Over 4 years ago I read a quote that was said by the then Governor of the Bank of Canada Mark Carney. Even to this day it still resonates with me
Real wealth is built through innovation, and it’s gained through hard work. It’s not through some magical asset inflation.
Well Mr. Carney, you couldn’t have been more wrong. Or at least Canadians don’t really believe in those words that you spoke. Ever since Mr. Carney and now Mr. Poloz have run the Bank of Canada, interest rates have been kept low to spur the economy and get people back into jobs.
Instead of the intended purpose to spur on the creation of more jobs and increase productivity, quite the opposite happened.
So why would you want to work hard at anything if you can have a single magical asset propel you to millionaire status? It seems that owning any kind of property is better off than having a real job.
Yes, somehow just owning a home is better than a vice president salary. How absurd does that sound? But yet in Toronto the housing boom is not abating. A recent report coming out of Rider Levett Bucknall shows that Toronto remains the crane capital of the world. Meaning Toronto has the most high-rise construction cranes out of any city. This includes big time American cities like Boston, Los Angeles, Chicago, New York, San Francisco, etc… Of the total crane count in Toronto, 80 percent of them are being used for residential development. The report goes on to state that more than 400 high-rise construction projects have been proposed in Toronto. So guess what people are buying in Toronto?
The Right To Make Money
All the rhetoric of owning a home as an investment has completely skewed what it means to own real estate. Since homes have become money making engines, it is now presumed risk-less and a guaranteed way to riches. New rules introduced by the Ontario government requiring landlords to pay tenants to leave unjustly have left a sour mouth on landlords and investors:
These are real comments left by individuals who probably own property they rent and they are incensed at the rule changes being brought on by the government. The most recent rule was to require payment by the landlord if he declares the property for personal use and kicks a tenant out. This rule was frequently being used by landlords in a hot Toronto market to remove tenants so rents could be raised. With universal rent control now in place across the province, this practice would grow more rampant.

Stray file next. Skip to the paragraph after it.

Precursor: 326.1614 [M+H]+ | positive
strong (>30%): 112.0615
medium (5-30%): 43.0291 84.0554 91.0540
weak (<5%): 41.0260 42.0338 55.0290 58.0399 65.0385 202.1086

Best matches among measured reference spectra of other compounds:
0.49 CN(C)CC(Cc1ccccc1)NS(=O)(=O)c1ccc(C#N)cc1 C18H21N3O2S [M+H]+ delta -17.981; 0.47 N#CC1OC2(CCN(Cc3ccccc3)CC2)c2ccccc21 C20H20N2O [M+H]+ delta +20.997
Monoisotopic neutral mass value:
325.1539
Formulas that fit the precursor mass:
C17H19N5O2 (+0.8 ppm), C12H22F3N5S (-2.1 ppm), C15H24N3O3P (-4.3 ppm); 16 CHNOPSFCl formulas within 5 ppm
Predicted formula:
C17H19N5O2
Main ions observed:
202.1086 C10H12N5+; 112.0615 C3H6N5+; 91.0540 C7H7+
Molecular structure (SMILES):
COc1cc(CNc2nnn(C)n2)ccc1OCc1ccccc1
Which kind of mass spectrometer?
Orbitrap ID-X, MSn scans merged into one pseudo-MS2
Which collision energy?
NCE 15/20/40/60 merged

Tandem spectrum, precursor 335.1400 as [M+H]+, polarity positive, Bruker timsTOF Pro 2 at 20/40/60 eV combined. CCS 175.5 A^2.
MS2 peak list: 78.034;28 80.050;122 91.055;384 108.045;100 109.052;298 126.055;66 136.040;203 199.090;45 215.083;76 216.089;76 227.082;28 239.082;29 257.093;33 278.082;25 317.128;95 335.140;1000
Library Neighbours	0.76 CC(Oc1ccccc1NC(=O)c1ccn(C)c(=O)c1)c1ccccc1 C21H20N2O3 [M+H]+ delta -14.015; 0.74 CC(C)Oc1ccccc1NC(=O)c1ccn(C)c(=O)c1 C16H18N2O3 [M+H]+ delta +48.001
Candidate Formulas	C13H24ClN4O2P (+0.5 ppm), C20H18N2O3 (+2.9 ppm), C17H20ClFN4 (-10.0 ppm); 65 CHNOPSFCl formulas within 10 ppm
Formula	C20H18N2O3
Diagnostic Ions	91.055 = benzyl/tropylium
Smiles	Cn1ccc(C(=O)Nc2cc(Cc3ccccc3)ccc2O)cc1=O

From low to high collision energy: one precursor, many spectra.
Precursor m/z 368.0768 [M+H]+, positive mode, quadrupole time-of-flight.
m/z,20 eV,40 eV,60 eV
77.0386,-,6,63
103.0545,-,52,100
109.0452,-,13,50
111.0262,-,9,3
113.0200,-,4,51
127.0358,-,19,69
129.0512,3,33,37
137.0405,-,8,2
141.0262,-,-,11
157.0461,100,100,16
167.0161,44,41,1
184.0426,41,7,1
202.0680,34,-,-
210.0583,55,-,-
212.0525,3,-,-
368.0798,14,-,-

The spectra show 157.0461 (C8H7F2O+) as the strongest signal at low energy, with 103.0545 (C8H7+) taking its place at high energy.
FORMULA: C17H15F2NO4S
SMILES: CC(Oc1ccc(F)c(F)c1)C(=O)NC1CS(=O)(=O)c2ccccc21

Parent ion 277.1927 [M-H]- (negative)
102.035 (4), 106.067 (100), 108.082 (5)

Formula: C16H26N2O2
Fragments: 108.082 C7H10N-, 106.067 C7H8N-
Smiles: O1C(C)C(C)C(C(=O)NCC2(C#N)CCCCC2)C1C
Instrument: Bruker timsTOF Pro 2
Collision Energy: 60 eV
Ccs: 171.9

Of course landlords don’t sit well with this because it crimps their ability to make a profit and pay their mortgages. Real estate was supposed to carry no risk, but now it’s carrying a lot. Maintenance fees are rising, so is property tax. Let’s not forget the rising interest rates that will force higher mortgage payments on the next renewal. All of these factors were not thought of when these amateur landlords took to business. Now that government regulations have come into play, many are calling foul.
Where’s The Renter Empathy?
As a landlord, the goal is to make money on the investment. Just like a corporation, the goal is to turn the largest possible profit. What’s the point of owning a home when you can’t make money on the investment. Unfortunately this doesn’t coincide with renters. Renters consider the property to be their home. It’s a place where they take care of their kids, house their senior parents or a place for peace and solace.
As real estate has become such a coveted investment, they’ve essentially become commodities that are traded like stocks. How common is it to hear from a renter that their landlord is selling and kicking them out? How often have we heard stories of exorbitant rent increases? Have landlords lost their compassion?
This analogy is no different between the big corporation and the consumer. Consumers want the best possible product for the lowest possible cost. Corporations want to make a big profit to appease their shareholders. Landlords now behave no different than the big fat corporations that want to line their pockets. With growing prices and big demand for real estate, landlords and real estate investors no longer feel the need to appease renters when they can simply be replaced.
Can This Continue?
The run up in real estate in Canada has been unprecedented in recent years. It’s rare that a bull run in any asset class can continue running for over 20 years. Will the party end soon? Who knows. Prices continue to climb year over year. Condos continue to be the popular investment and keep climbing at double digit percentages.
The result of the latest interest rate increases have yet to take affect. Even with the two increases that amounted to a 0.5% increase in mortgage rates, costs of ownership are still near historic lows and few if any home owners are defaulting on their mortgages.
Of course, with such brash behaviour being exhibited by real estate investors and landlords it would be nice to see some regulation put in place to put these individuals back in their place. Until then, continue to see line ups at new build sales offices and line ups to buy or rent condos in popular cities like Vancouver and Toronto.